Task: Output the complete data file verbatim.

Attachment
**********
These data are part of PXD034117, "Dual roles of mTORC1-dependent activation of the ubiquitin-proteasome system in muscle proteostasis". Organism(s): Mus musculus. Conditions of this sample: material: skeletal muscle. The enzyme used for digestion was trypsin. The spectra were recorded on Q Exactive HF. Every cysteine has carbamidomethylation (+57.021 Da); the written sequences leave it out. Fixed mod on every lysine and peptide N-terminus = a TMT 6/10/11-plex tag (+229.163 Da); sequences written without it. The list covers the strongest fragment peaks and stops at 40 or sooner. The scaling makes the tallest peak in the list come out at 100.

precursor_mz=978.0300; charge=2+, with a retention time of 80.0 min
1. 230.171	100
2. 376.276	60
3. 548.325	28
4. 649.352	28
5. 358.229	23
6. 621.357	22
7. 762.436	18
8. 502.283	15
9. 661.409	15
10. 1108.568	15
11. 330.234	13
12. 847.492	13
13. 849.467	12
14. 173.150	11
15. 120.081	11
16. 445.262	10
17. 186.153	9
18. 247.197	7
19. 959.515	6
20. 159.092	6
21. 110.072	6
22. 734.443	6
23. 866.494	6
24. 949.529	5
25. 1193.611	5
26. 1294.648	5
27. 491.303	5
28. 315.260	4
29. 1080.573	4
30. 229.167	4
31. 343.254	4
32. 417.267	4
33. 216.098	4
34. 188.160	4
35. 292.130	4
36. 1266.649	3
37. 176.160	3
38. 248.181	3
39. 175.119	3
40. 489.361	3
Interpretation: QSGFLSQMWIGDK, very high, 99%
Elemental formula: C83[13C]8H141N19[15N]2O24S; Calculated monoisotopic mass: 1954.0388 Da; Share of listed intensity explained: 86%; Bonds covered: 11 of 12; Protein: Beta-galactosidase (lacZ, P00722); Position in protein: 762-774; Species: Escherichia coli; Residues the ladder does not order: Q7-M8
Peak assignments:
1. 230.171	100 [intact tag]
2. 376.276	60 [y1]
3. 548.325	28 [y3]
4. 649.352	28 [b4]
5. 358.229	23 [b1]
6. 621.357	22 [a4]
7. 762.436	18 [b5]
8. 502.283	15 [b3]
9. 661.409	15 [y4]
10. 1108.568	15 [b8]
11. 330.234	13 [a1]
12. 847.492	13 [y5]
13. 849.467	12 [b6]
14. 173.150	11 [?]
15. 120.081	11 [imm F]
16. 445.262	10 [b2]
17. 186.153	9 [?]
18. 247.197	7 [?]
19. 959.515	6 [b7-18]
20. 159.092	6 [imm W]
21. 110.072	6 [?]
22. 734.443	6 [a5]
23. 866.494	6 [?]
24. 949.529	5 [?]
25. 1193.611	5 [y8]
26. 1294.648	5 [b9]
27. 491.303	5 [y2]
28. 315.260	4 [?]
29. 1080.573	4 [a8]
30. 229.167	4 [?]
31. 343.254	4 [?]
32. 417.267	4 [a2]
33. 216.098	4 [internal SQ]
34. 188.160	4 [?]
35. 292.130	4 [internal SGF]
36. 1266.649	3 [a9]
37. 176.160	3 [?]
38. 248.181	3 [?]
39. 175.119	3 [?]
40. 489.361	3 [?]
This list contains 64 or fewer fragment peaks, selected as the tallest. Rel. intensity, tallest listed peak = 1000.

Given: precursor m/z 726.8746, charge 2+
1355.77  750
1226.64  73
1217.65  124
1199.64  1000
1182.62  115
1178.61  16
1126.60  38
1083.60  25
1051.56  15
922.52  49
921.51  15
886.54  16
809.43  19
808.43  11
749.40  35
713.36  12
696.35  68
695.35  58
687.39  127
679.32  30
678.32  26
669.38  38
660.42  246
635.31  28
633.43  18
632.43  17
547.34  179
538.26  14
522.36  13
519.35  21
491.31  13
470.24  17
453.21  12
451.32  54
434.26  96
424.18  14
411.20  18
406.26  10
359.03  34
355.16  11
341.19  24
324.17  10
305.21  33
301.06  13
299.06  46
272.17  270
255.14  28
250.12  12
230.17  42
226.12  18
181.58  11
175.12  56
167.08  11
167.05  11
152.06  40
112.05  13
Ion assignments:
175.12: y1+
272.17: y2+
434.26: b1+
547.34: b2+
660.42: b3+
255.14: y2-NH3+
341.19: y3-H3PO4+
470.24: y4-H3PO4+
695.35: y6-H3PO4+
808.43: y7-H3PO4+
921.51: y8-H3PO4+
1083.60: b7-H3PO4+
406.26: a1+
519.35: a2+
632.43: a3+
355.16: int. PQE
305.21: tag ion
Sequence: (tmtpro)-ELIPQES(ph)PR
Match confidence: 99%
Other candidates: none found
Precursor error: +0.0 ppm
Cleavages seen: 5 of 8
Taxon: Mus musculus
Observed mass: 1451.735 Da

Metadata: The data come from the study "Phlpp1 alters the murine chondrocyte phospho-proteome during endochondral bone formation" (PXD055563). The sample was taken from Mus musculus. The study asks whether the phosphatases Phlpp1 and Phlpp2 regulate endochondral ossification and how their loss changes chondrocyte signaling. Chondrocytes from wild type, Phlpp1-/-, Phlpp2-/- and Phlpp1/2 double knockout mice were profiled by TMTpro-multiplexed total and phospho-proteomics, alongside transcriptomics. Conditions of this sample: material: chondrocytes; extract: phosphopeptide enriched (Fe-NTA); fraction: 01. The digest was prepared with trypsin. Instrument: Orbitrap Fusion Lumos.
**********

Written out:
These data are part of PXD034117, "Dual roles of mTORC1-dependent activation of the ubiquitin-proteasome system in muscle proteostasis". Organism(s): Mus musculus. Conditions of this sample: material: skeletal muscle. The enzyme used for digestion was trypsin. The spectra were recorded on Q Exactive HF. Every cysteine has carbamidomethylation (+57.021 Da); the written sequences leave it out. Fixed mod on every lysine and peptide N-terminus = a TMT 6/10/11-plex tag (+229.163 Da); sequences written without it. The list covers the strongest fragment peaks and stops at 40 or sooner. The scaling makes the tallest peak in the list come out at 100.

precursor_mz=978.0300; charge=2+, with a retention time of 80.0 min
1. 230.171	100
2. 376.276	60
3. 548.325	28
4. 649.352	28
5. 358.229	23
6. 621.357	22
7. 762.436	18
8. 502.283	15
9. 661.409	15
10. 1108.568	15
11. 330.234	13
12. 847.492	13
13. 849.467	12
14. 173.150	11
15. 120.081	11
16. 445.262	10
17. 186.153	9
18. 247.197	7
19. 959.515	6
20. 159.092	6
21. 110.072	6
22. 734.443	6
23. 866.494	6
24. 949.529	5
25. 1193.611	5
26. 1294.648	5
27. 491.303	5
28. 315.260	4
29. 1080.573	4
30. 229.167	4
31. 343.254	4
32. 417.267	4
33. 216.098	4
34. 188.160	4
35. 292.130	4
36. 1266.649	3
37. 176.160	3
38. 248.181	3
39. 175.119	3
40. 489.361	3
Interpretation: QSGFLSQMWIGDK, very high, 99%
Elemental formula: C83[13C]8H141N19[15N]2O24S; Calculated monoisotopic mass: 1954.0388 Da; Share of listed intensity explained: 86%; Bonds covered: 11 of 12; Protein: Beta-galactosidase (lacZ, P00722); Position in protein: 762-774; Species: Escherichia coli; Residues the ladder does not order: Q7-M8
Peak assignments:
1. 230.171	100 [intact tag]
2. 376.276	60 [y1]
3. 548.325	28 [y3]
4. 649.352	28 [b4]
5. 358.229	23 [b1]
6. 621.357	22 [a4]
7. 762.436	18 [b5]
8. 502.283	15 [b3]
9. 661.409	15 [y4]
10. 1108.568	15 [b8]
11. 330.234	13 [a1]
12. 847.492	13 [y5]
13. 849.467	12 [b6]
14. 173.150	11 [?]
15. 120.081	11 [imm F]
16. 445.262	10 [b2]
17. 186.153	9 [?]
18. 247.197	7 [?]
19. 959.515	6 [b7-18]
20. 159.092	6 [imm W]
21. 110.072	6 [?]
22. 734.443	6 [a5]
23. 866.494	6 [?]
24. 949.529	5 [?]
25. 1193.611	5 [y8]
26. 1294.648	5 [b9]
27. 491.303	5 [y2]
28. 315.260	4 [?]
29. 1080.573	4 [a8]
30. 229.167	4 [?]
31. 343.254	4 [?]
32. 417.267	4 [a2]
33. 216.098	4 [internal SQ]
34. 188.160	4 [?]
35. 292.130	4 [internal SGF]
36. 1266.649	3 [a9]
37. 176.160	3 [?]
38. 248.181	3 [?]
39. 175.119	3 [?]
40. 489.361	3 [?]
This list contains 64 or fewer fragment peaks, selected as the tallest. Rel. intensity, tallest listed peak = 1000.

Given: precursor m/z 726.8746, charge 2+
1355.77  750
1226.64  73
1217.65  124
1199.64  1000
1182.62  115
1178.61  16
1126.60  38
1083.60  25
1051.56  15
922.52  49
921.51  15
886.54  16
809.43  19
808.43  11
749.40  35
713.36  12
696.35  68
695.35  58
687.39  127
679.32  30
678.32  26
669.38  38
660.42  246
635.31  28
633.43  18
632.43  17
547.34  179
538.26  14
522.36  13
519.35  21
491.31  13
470.24  17
453.21  12
451.32  54
434.26  96
424.18  14
411.20  18
406.26  10
359.03  34
355.16  11
341.19  24
324.17  10
305.21  33
301.06  13
299.06  46
272.17  270
255.14  28
250.12  12
230.17  42
226.12  18
181.58  11
175.12  56
167.08  11
167.05  11
152.06  40
112.05  13
Ion assignments:
175.12: y1+
272.17: y2+
434.26: b1+
547.34: b2+
660.42: b3+
255.14: y2-NH3+
341.19: y3-H3PO4+
470.24: y4-H3PO4+
695.35: y6-H3PO4+
808.43: y7-H3PO4+
921.51: y8-H3PO4+
1083.60: b7-H3PO4+
406.26: a1+
519.35: a2+
632.43: a3+
355.16: int. PQE
305.21: tag ion
Sequence: (tmtpro)-ELIPQES(ph)PR
Match confidence: 99%
Other candidates: none found
Precursor error: +0.0 ppm
Cleavages seen: 5 of 8
Taxon: Mus musculus
Observed mass: 1451.735 Da

Metadata: The data come from the study "Phlpp1 alters the murine chondrocyte phospho-proteome during endochondral bone formation" (PXD055563). The sample was taken from Mus musculus. The study asks whether the phosphatases Phlpp1 and Phlpp2 regulate endochondral ossification and how their loss changes chondrocyte signaling. Chondrocytes from wild type, Phlpp1-/-, Phlpp2-/- and Phlpp1/2 double knockout mice were profiled by TMTpro-multiplexed total and phospho-proteomics, alongside transcriptomics. Conditions of this sample: material: chondrocytes; extract: phosphopeptide enriched (Fe-NTA); fraction: 01. The digest was prepared with trypsin. Instrument: Orbitrap Fusion Lumos.